© 2017 – Routledge
242 pages | 70 B/W Illus.
For the first hundred years or so of their history, public libraries in Britain were built in an array of revivalist architectural styles. This backward-looking tradition was decisively broken in the 1960s as many new libraries were erected up and down the country.
In this new Routledge book, Alistair Black argues that the architectural modernism of the post-war years was symptomatic of the age’s spirit of renewal. In the 1960s, public libraries truly became ‘libraries of light’, and Black further explains how this phrase not only describes the shining new library designs – with their open-plan, decluttered, Scandinavian-inspired designs – but also serves as a metaphor for the public library’s role as a beacon of social egalitarianism and cultural universalism.
A sequel to Books, Buildings and Social Engineering (2009), Black's new book takes his fascinating story of the design of British public libraries into the era of architectural modernism.
A thoroughly grounded, beautifully illustrated, and superbly researched effort that connects the developments of the welfare state and civic architecture in post-World War II Great Britain within a discussion of the construction of Sixties public library buildings. Black identifies the conflicts and compromises (most were successful, some not) struck between proponents of management efficiency and advocates for physical attraction that 60s librarians, ironically, often resisted.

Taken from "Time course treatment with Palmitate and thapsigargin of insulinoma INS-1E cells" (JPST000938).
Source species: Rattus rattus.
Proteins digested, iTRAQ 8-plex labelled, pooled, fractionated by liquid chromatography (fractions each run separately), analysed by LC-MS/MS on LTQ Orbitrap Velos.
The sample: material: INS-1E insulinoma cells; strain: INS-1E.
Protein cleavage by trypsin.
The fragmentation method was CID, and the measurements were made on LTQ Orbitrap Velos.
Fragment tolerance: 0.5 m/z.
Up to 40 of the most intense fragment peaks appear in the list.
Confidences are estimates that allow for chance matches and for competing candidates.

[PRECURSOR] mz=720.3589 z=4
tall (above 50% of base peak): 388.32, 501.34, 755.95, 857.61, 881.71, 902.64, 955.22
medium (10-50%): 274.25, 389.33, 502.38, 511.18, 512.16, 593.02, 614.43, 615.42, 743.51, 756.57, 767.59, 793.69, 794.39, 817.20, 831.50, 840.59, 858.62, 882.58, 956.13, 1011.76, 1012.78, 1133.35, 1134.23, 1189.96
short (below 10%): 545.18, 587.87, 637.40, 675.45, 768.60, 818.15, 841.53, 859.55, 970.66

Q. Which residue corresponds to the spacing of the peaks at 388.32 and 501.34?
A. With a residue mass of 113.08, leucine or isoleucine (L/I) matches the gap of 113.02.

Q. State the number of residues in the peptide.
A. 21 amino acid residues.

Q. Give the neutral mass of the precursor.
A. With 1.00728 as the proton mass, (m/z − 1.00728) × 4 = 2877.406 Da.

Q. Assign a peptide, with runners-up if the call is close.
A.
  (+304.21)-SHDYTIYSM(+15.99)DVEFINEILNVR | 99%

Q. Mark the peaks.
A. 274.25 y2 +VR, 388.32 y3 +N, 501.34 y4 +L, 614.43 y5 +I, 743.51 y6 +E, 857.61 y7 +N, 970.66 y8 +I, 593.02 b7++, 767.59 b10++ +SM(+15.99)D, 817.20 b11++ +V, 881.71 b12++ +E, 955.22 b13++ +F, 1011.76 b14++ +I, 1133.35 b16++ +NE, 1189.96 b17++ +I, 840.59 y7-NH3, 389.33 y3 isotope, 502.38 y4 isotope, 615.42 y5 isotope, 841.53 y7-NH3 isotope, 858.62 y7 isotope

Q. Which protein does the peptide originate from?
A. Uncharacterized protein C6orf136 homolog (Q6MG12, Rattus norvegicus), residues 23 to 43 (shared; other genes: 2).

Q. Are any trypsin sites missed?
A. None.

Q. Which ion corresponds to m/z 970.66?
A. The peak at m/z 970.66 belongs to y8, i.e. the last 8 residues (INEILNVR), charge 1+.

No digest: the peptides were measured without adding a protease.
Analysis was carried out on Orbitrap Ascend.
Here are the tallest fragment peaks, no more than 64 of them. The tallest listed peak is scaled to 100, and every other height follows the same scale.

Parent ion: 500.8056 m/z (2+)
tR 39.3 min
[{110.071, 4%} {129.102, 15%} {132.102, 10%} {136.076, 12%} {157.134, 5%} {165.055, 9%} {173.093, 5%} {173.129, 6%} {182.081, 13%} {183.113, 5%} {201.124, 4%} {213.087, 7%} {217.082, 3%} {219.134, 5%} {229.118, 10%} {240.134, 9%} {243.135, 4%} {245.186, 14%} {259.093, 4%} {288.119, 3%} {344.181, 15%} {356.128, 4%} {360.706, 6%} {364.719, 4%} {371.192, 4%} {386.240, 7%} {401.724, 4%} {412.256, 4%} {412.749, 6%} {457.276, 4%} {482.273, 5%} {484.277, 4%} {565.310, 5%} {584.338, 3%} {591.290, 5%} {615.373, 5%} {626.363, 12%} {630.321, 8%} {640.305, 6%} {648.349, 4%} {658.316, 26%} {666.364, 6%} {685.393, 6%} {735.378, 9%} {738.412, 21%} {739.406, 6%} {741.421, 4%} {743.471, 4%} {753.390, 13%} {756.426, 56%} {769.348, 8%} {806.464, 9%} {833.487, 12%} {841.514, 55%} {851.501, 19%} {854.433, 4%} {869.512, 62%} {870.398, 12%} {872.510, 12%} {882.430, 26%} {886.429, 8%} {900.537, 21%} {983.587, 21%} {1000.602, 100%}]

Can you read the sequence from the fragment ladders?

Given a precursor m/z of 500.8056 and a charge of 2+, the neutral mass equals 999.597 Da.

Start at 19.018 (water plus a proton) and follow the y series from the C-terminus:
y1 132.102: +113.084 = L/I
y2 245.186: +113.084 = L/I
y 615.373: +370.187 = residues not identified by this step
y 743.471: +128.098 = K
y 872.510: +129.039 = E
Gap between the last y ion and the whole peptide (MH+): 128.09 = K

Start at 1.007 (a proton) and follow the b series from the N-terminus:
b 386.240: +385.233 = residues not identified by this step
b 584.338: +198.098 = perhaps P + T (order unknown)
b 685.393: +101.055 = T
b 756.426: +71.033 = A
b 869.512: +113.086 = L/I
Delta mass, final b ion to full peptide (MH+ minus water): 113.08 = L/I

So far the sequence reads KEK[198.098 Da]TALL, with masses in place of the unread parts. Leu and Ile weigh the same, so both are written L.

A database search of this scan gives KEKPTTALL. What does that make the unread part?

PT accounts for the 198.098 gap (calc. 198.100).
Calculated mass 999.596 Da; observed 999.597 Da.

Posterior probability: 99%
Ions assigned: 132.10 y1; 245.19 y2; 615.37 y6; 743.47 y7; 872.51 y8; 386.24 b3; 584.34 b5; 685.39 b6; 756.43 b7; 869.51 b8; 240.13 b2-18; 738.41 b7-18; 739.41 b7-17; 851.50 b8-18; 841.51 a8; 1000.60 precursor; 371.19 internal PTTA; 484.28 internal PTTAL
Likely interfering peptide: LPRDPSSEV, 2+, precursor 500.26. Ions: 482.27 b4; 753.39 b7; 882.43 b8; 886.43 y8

- Wayne A. Wiegand, Florida State University, USA
Preface & Acknowledgements
Chapter 1 The Long Journey to Libraries of Light
Chapter 2 Modernisation and Modernism: The Post-War Public Library and the Revolution in its Built Form
Chapter 3 Style, Siting and Space
Chapter 4 Flagship Libraries: Intersections of Style, Siting, Space and Light
Chapter 5 Holborn Central Library: Scandinavia ‘Light’
Chapter 6 Hampstead Central Library: Into the Light
Chapter 7 Bourne Hall Library: Light from Space
Chapter 8 Birmingham Central Library: Light from Within